Saudi Fiscal Reform Progresses But Framework Incomplete


Tuesday, January 23, 2018 /9:59AM /Fitch Ratings 

Recent fiscal measures in Saudi Arabia will raise government revenues sustainably, but spending increases highlight that commitment to consolidation is constrained by the desire to support economic growth, Fitch Ratings says. The credibility of the Kingdom's fiscal framework, including new spending control mechanisms announced in the updated Fiscal Balance Programme published in December 2017, is still limited. 

The Saudi government recently raised fuel prices (following an initial rise two years ago), increased expat levies (after introducing fees for expats' dependents in July 2017) and introduced value-added tax. These measures are largely in line with earlier commitments. They contribute to a forecast 1.0% of GDP rise in non-oil revenues in the 2018 budget, released in December. 

However, the budget projects this will largely be offset by a 0.8% of GDP increase in spending, including measures to compensate poorer households for rising utility and fuel costs. The ratio of the non-oil deficit to non-oil GDP will fall only marginally, to 36.6%, according to our calculations.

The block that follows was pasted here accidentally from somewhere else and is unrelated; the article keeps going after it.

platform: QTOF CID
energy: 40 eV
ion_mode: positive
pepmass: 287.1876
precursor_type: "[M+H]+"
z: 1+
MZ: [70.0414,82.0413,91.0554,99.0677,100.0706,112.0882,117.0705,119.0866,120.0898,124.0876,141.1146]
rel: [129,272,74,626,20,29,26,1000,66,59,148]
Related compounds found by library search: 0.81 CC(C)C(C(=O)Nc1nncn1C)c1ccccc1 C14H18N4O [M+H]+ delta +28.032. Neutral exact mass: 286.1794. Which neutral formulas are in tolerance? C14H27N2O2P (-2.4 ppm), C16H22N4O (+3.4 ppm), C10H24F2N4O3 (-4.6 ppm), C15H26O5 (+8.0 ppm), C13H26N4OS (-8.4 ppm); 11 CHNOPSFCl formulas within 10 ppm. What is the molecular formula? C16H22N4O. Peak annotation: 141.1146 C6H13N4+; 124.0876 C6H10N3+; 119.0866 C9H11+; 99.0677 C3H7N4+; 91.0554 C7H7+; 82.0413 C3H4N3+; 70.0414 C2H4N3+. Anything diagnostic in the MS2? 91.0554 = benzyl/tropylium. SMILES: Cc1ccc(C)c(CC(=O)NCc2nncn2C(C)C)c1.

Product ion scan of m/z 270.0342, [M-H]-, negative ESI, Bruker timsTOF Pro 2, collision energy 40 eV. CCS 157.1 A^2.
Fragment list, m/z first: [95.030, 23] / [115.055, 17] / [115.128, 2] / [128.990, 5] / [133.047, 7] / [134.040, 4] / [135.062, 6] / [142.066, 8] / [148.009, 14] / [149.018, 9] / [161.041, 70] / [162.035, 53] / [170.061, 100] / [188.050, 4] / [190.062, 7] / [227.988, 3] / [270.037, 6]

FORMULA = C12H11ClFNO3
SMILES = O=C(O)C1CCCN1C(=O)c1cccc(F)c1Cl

The budget nonetheless forecasts the central government fiscal deficit to narrow to 7.3% of GDP in 2018 from 8.9% of GDP in 2017 (the 2017 budget target was 7.7%).This will be driven by a 1.6% of GDP rise in oil revenues, which in 2017 still accounted for 63% of total government revenues. Revenues in 2018 may also get a one-off boost from settlements with wealthy individuals following the anti-corruption campaign launched in November, although the value and use of the receipts has not been officially confirmed and they are not included in official budget projections. 

The limited progress on underlying fiscal consolidation reflects a greater focus on GDP growth targets, which the government explicitly mentioned as the reason for pushing back the year for achieving a balanced budget to 2023 from 2020. This is more realistic than earlier targets. However, the emphasis on growth, combined with a focus on mega projects of uncertain long-term impact and other extra-budgetary spending financed through the Public Investment Fund and National Development Fund, could undermine progress on improving the non-oil fiscal position in the medium term. 

The government highlighted its commitment to medium-term fiscal planning and spending ceilings in the Fiscal Balance Programme. However, its announcement of a one-year household stimulus programme in early January undermines confidence in this framework, although the impact on the deficit is likely to be offset by additional one-off revenue. We estimate this stimulus will cost around 2% of GDP, effectively breaching the expenditure ceilings only weeks after they were introduced. Weak commitment to the ceilings suggests recent progress on fiscal discipline could still evaporate in response to the current period of higher oil prices. 

We affirmed Saudi Arabia's 'A+'/Stable sovereign rating on 2 November 2017. 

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